Women's Football Might Just Have A Problem With Racism, According To Eni Aluko

The FA faces backlash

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If you don't follow women's sport (or, you know, any sport), then you night not know Eni Aluko.

She has played over 100 matches for the England team, she's been nicknamed 'The Lionesses,' and she was their highest scorer in the 2016-17 season.

Despite this, the player believes she was less celebrated for her sporting prowess than other women and she alleges that this was down to her race.

Eni Aluko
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In her words, 'these are what my claims are – i.e. discrimination, victimisation, bullying.'

Back in 2015, Aluko accused her manager, Mark Sampson, of a racist comment towards her, but has been unable to speak out until now, due to an £80,000 confidentiality agreement the Football Association gave her to sign.

She told the Guardian that before she was set to play Germany in November 2014, Sampson and herself had an exchange that went something like this:

We were in the hotel. Everybody was excited. It was a big game. On the wall, there was a list of the family and friends who were coming to watch us and I just happened to be next to Mark. He asked me if I had anyone who would be there and I said I had family coming over from Nigeria. 'Oh,' he said. 'Nigeria? Make sure they don't bring Ebola with them.'

Eni Aluko

Understandably, Aluko was shocked by this comment. She continued:

I remember laughing, but in a very nervous way. I went back to my room and I was really upset. It might have been easier to take if it was about me alone. Lots of things had been said about me over those two years but this was about my family. I called my mum and she was absolutely disgusted.

Unfortunately, this isn't the only comment Aluko alleges Sampson made during her time under his management.

She describes in her interview another situation, in which Sampson allegedly made a racially insensitive comment to her mixed-raced teammate (who does not want to be named) at the China Cup in 2015:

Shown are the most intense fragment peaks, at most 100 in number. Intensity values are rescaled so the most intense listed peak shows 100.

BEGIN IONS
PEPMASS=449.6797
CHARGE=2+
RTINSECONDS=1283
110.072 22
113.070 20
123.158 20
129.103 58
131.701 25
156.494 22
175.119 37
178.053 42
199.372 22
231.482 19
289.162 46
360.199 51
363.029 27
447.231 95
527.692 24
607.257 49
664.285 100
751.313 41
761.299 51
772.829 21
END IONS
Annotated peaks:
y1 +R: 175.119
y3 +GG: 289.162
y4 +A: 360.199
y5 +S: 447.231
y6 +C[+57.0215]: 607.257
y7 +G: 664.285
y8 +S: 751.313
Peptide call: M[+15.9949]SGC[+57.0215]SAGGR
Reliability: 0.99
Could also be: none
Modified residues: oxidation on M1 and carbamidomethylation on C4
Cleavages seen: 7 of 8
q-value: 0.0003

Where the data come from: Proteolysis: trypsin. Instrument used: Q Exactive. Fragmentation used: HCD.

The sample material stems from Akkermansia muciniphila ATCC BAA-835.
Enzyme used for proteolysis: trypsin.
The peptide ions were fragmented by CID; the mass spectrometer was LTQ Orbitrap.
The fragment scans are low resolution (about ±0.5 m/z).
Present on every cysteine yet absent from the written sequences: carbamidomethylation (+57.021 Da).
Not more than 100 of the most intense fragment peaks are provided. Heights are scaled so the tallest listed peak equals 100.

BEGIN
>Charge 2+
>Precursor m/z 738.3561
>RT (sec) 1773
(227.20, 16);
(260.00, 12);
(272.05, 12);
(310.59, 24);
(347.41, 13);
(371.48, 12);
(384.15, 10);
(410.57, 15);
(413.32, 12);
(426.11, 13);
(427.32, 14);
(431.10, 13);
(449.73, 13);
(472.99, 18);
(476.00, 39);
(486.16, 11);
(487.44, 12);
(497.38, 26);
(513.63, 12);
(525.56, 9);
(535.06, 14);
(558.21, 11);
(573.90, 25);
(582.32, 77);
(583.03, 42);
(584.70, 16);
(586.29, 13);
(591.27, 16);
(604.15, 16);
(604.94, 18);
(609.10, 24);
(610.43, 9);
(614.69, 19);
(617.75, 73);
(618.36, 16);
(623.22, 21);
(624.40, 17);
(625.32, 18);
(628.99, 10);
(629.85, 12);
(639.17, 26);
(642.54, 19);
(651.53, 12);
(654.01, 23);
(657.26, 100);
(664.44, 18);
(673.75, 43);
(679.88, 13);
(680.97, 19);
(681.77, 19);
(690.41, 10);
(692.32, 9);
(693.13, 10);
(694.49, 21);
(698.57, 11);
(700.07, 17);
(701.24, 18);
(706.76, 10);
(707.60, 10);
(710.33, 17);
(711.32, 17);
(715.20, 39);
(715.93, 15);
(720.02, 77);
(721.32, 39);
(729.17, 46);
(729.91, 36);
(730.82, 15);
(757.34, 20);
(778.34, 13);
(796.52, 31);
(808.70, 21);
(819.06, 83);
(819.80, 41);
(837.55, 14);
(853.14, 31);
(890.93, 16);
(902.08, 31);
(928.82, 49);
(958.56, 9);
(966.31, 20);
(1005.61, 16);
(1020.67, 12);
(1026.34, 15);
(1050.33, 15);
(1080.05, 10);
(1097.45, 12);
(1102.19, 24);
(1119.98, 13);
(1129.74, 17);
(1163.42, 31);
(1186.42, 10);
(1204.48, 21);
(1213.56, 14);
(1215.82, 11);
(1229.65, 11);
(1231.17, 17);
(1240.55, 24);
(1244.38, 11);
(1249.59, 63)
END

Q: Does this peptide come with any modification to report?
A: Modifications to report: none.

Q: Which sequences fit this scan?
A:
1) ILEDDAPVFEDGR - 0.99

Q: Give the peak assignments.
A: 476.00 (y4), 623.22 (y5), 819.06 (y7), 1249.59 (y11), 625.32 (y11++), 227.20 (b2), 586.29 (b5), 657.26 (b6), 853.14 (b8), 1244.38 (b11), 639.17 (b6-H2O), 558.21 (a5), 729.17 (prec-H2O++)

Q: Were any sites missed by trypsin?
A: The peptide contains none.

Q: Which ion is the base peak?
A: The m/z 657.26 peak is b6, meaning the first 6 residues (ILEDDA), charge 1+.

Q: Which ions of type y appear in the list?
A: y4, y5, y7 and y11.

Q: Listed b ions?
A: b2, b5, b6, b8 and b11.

Mark Sampson made an analogy about getting a caution, like a police caution. Mark then addressed her individually and said: 'You've been arrested before, haven't you? Four times, isn't it?' He didn't say it to anybody else. It was said to her alone, the only mixed-race player in the room. Every other player was white. She confirmed she felt extremely uncomfortable. I believe that question was directed towards her because she's mixed race.

Mark Sampson and the FA deny that these comments were made, and Aluko believes that the FA's inquiry was unsubstantial.

Eni Aluko

One of her main qualms with the inquiry was that they seem not to have contacted the mixed-race player about whom the comments were made.

Aluko's 11 year England career ended a mere week after she detailed these experiences (and more) in what she thought was a confidential report to the FA in a 'culture review.'

Sampson said he was dropping her for 'unlionness behaviour'.

The FA denies to two are related.

Mark Sampson

Aluko believes there is a wider issue with race within the FA at play, naming a list of black players who she believes are mysteriously absent from national teams. She closes her Guardian article with a moving statement:

I've been at Chelsea five years and been the butt of many jokes. And I give it back sometimes. That is the beauty of team spirit in a healthy dressing room. I'm not a sensitive, precious person. I've been in the [England] team for 11 years, I've been through ups and downs. I've played for boys' teams. I've played for Chelsea, at the top level, and I've been dropped by Chelsea before but I can recognise something toxic when I see it. This is a culture that has systematically dismissed certain players. There is lots of talk about being the most together team in the world – I've truly never felt so isolated as I was in that team between 2014 and 2016.

Hopefully people will listen to Aluko's dissenting voice.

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